| “ ... with a soon-to-be infinite number of distribution routes available on the Web, and easy content creation, what will be the next big thing?"
Hollywood? Licensing? Toys? Nada?
Gone are the good old days: Someone would make a toy, someone else would make a TV series about the toy and everyone was happy. Then, syndication hit, and someone made a TV series, someone made a toy and everyone was happy.
With the rapid change in distribution of television shows and movies, Pixar and Disney joining forces, Yahoo and Google becoming content providers (And how can Apple be far behind?), Fox’s My Network TV, etc., will the toy industry again be left behind by the paradigm shift, as they were when video games emerged? Where will the licensing that the industry relies on come from?
Licensed toys have hovered between 60 and 65 percent of the market for a number of years (and whereas the toy industry sales have been dropping on the whole, licensed toy sales are on the rise). If that takes a downturn because iconization of licensees takes a downturn because viewing habits change (no central figures, but many, many little ones), what will happen to the toy industry? Will it respond?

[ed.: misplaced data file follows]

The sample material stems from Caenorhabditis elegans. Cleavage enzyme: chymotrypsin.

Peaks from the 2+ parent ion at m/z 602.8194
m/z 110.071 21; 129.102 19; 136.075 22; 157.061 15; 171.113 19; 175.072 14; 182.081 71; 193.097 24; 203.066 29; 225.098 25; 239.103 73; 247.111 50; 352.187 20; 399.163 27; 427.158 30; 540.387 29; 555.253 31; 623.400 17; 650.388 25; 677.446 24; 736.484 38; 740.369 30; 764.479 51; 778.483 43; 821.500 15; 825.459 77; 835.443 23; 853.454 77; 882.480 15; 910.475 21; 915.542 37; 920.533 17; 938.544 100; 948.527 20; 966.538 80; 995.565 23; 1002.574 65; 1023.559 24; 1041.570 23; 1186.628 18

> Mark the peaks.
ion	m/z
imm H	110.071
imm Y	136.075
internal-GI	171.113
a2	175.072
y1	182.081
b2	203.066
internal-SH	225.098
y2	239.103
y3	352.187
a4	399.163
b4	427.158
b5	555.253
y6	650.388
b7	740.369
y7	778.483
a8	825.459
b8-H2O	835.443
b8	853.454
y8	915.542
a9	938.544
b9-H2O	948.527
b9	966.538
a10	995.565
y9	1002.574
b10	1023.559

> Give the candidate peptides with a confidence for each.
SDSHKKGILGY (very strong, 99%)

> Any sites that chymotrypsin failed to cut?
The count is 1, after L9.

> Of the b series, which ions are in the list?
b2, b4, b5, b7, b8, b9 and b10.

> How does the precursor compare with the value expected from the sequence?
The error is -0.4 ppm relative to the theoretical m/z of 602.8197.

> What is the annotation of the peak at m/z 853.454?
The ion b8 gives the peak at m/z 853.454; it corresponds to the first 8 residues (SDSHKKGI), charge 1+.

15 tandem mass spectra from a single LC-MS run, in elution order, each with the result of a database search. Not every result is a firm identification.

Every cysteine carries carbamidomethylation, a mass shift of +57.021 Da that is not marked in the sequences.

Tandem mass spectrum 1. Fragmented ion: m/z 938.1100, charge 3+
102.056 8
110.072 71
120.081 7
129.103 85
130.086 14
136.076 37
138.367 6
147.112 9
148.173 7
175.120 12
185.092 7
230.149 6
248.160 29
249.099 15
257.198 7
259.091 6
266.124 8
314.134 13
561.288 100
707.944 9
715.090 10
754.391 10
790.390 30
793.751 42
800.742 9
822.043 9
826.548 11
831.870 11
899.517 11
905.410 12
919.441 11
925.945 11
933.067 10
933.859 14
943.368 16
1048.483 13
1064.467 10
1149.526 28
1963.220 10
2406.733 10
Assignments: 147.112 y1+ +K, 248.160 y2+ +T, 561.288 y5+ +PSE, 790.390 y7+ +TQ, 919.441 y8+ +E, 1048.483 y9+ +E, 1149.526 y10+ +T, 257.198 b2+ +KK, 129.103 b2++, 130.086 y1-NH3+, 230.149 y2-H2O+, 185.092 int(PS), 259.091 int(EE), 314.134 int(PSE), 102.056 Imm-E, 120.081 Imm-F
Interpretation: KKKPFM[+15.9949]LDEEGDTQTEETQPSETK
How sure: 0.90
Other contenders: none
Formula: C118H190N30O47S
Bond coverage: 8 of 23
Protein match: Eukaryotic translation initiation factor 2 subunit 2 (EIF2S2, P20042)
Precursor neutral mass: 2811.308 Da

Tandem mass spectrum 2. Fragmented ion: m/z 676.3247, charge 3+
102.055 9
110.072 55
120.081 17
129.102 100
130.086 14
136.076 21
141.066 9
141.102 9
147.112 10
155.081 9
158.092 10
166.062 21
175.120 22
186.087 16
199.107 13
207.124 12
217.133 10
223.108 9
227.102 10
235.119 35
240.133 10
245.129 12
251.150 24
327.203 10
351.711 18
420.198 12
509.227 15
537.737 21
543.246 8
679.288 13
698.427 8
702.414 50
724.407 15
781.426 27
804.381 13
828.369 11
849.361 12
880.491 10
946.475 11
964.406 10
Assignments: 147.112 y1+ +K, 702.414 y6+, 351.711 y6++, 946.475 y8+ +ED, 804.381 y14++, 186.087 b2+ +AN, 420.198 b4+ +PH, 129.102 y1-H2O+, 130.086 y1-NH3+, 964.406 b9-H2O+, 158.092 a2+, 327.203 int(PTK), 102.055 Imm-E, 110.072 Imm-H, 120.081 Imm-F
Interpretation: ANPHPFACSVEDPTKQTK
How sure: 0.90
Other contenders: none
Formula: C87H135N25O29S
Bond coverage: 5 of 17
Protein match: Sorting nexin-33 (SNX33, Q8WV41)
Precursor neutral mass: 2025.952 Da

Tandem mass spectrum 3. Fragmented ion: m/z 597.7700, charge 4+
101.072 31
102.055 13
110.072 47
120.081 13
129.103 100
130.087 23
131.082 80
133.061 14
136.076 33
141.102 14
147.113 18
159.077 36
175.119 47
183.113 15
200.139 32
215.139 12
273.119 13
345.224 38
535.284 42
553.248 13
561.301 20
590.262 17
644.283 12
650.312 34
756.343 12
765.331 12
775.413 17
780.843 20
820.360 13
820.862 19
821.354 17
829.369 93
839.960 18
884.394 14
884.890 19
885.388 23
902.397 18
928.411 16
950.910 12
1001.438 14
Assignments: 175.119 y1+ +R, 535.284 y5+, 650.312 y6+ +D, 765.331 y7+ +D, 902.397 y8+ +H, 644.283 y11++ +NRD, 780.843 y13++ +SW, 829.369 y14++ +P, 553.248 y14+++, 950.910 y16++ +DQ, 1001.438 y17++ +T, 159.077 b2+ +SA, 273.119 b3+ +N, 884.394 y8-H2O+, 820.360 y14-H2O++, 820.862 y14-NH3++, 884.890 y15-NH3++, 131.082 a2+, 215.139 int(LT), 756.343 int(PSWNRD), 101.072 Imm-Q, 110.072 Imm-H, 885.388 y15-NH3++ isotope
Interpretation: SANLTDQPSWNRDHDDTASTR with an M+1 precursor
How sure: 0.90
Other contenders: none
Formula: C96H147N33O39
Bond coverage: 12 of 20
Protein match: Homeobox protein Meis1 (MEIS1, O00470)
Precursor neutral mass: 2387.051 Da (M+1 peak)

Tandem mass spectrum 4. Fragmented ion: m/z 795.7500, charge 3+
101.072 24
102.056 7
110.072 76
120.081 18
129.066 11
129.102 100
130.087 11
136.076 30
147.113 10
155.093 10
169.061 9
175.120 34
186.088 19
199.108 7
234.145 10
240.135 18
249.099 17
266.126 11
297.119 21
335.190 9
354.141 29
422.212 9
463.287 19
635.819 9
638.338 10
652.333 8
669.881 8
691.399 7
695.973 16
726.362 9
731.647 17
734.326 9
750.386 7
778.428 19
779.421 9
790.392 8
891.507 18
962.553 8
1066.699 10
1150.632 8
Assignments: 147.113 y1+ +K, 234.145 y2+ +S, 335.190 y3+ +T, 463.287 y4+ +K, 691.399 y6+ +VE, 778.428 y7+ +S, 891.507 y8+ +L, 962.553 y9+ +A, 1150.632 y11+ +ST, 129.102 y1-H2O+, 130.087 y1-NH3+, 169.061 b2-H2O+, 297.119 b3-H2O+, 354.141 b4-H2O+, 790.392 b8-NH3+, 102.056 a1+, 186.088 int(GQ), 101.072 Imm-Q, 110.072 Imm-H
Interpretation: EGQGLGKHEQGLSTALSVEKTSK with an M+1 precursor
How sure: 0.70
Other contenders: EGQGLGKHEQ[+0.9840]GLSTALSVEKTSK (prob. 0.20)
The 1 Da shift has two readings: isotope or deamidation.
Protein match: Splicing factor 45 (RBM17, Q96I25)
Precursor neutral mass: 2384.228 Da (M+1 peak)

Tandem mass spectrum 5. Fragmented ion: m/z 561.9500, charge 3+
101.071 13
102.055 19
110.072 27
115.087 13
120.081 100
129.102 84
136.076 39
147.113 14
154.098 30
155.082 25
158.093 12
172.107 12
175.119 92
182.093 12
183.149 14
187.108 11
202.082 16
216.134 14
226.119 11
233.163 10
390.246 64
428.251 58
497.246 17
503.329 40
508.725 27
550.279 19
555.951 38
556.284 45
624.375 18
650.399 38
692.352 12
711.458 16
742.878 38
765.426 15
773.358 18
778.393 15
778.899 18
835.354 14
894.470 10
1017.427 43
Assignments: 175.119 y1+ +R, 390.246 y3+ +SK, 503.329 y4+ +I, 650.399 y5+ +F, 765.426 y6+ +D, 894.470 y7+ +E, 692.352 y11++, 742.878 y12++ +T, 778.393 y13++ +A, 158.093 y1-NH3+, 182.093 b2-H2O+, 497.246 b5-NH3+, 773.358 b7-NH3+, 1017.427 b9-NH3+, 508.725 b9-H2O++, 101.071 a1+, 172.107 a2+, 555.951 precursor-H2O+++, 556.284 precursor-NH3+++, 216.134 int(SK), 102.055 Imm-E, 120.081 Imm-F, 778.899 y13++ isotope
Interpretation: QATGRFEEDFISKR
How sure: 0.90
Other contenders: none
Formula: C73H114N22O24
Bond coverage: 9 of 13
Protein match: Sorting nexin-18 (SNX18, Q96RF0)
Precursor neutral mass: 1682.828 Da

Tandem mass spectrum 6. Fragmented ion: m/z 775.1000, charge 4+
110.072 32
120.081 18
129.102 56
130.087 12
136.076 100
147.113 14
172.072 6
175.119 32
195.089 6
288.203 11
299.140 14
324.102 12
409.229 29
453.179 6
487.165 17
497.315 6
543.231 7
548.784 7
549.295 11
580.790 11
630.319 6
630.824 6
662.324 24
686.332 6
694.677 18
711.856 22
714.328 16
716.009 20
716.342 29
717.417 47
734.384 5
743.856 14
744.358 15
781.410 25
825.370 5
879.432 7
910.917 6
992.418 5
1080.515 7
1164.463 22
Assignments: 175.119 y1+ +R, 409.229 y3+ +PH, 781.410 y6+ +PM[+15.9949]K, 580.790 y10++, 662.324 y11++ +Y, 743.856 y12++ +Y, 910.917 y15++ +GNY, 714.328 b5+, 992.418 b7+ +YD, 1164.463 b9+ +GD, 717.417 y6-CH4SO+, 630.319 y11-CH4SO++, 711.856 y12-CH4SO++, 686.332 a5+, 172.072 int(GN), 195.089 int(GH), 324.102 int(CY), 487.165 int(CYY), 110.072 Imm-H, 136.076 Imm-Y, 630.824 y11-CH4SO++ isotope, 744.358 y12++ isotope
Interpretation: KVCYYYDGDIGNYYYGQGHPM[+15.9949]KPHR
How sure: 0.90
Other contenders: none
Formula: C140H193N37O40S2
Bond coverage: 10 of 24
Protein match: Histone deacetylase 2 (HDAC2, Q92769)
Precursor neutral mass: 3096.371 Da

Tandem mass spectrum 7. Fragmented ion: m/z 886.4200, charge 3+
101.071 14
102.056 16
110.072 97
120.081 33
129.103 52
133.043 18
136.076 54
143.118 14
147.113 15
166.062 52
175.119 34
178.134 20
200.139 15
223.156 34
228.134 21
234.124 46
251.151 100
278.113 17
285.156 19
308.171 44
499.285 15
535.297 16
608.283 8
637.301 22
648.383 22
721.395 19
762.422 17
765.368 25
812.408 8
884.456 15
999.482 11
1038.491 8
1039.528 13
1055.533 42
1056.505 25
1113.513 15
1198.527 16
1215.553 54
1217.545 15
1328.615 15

I was at Toy Fair in New York (don’t even think to ask about the blizzard … no big thang, even for a LaLaLand kid like me), and it was kinda interesting what I heard: Licensing was king, with Nick and Cartoon Network leading the way (and the perennial Disney), but things were branching out. Niches were developing.
Groovy Girls was being developed for television and online video distribution by Silver Lining Productions. The Betesh Group had some very cool licensed products coming out with Groovy Girls, and … neato, keeno, it could work. But who’s going to watch it? No one could answer that. But at least the big cheeses in this situation were well aware of the convergence factor.
Many others at Toy Fair were not.
“Convergence?” mentioned one toy manufacturer, “Isn’t that a new board game?”
“Internet TV?” said another, “I barely have time to watch real TV.”
“I couldn’t program my VCR,” volunteered a last toy person. “Satellite confuses me, and I get my kid to do the Internet. I make toys.”
I “did breakfast” with a VP of development from Warners who basically said they didn’t know what was going on. The message I heard was: “If everyone tunes into a different channel, how can we monetize?” And that’s the key: With a soon-to-be infinite number of distribution routes available on the Web, and easy content creation, what will be the next big thing? And how will toy companies know if they don’t stay abreast of it?
Sam Cooke had it right: “A change is gonna come.” But will the toy industry ride with it, or be left behind?